Returns, What’s the Environment Got to Do With It?

The following article is submitted by guest writer Gina Lee, Founder of Circular CoLab, an organization dedicated to empowering the transition to a Circular Economy. 

Suppose you are buying something online but are unsure of how it will look or can’t decide between two items.  Why not just buy a few styles? Or even a size up and down?  Whatever doesn’t work out just gets easily returned with a click of a button and the printing of a mailing label. Simple, right?

My experience with returns tended to stop there.  I assumed that items went back to whomever I bought it from and the product would find a new home. I had never thought about the sheer logistics involved in returns or questioned where products ended up.  But at the recent “Returns to the Future” event hosted by PostalVision 2020 and the Reverse Logistics Association, I began to understand the significant environmental consequences of our lackadaisical view on returns.

Consider this. Over 30% of items purchased online are returned versus less than 9% for in-store purchases.  This 30% in 2017 accounted for over $113 billion in product value and this amount is expected to double within the next decade as online sales grow!

More shockingly, many products do not make it back to the brand but are sent to third parties who, depending on the product’s condition, may discount it, auction it, donate it, recycle it, or even destroy it. Thus, not only are we wasting a huge amount of energy use in the 3X transport of these returned items, but we are also drastically reducing its material value. Think of all the energy that went into the actual making of a product only to have it destined for scrap just because the box is dented!  Besides being an environmental burden, businesses are also dealing with spiraling costs as they are now responsible for shipping costs due to consumer expectations of free return shipping, as well as having to write-off their products for pennies on the dollar.

So, what’s to be done?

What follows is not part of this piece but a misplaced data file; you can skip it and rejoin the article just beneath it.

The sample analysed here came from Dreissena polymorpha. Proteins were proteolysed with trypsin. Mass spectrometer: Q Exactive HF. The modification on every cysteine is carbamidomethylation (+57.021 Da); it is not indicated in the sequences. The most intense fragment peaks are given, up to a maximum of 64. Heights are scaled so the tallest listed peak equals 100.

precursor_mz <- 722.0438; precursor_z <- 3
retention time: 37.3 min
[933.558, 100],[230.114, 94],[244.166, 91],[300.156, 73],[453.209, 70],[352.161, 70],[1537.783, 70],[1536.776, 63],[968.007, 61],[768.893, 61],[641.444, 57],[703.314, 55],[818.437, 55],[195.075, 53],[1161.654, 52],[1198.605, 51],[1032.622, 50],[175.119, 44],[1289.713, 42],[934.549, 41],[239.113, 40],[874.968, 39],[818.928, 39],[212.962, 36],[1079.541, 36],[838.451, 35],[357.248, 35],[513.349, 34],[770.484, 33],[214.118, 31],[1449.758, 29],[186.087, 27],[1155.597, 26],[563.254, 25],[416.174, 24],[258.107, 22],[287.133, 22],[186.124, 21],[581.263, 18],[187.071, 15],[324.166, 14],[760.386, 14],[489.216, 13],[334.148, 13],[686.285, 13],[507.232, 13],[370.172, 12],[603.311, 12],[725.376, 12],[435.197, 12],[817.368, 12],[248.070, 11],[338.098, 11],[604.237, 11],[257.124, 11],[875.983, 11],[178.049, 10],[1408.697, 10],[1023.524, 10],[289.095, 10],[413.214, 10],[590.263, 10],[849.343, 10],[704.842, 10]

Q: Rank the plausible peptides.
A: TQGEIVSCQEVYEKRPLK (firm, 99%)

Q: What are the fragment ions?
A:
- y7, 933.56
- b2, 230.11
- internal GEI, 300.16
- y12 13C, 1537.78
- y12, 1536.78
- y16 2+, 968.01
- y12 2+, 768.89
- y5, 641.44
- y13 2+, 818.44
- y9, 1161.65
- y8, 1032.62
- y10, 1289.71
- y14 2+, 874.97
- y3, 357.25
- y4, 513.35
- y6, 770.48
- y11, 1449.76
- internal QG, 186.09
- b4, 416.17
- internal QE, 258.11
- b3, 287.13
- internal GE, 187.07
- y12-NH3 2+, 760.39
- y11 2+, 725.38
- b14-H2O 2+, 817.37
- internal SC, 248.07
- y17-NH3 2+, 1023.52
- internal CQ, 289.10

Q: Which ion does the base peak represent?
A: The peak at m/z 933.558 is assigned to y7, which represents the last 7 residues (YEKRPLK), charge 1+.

A key focus of the event was on the future role of the United States Postal Service and how it can fit within the returns space.  As the only business that already has 6 day a week delivery with every single U.S. household, it makes sense that the USPS should be part of the broader equation in optimizing for returns.  They already have centralized hubs for delivering packages and act as one of Amazon’s main carriers; why not build out their reverse logistics capabilities?  Indeed, instead of having 3 or 4 couriers on our streets at all times, wouldn’t it make sense from a traffic, efficiency, and environmental point of view, if the USPS was our main logistics provider? It’s obviously not this simple and I’m not advocating for a monopoly, just interesting food for thought!

Another solution comes in the form of rental or subscription models.  With these types of models, the “return” is part of the value-add to consumers.  These businesses design the returns into their reverse logistics and business models, and the value of the product is never lost.  Well known examples of these models include Rent the Runway, where subscribers can rent dresses for special occasions, and try-on programs such as Amazon Prime’s Wardrobe service. While these new models do not address the need for reverse transportation, they can ensure that the product (and therefore the energy and material that went into making the product) are kept in circulation.

As e-commerce continues to grow along with consumer demand for convenience and choice, returns will be an interesting industry to monitor both from an innovation as well as an environmental footprint perspective.  Indeed, many of the learnings from this industry could probably be applied to create more recirculation opportunities for goods we already own instead of sending them to landfill!

 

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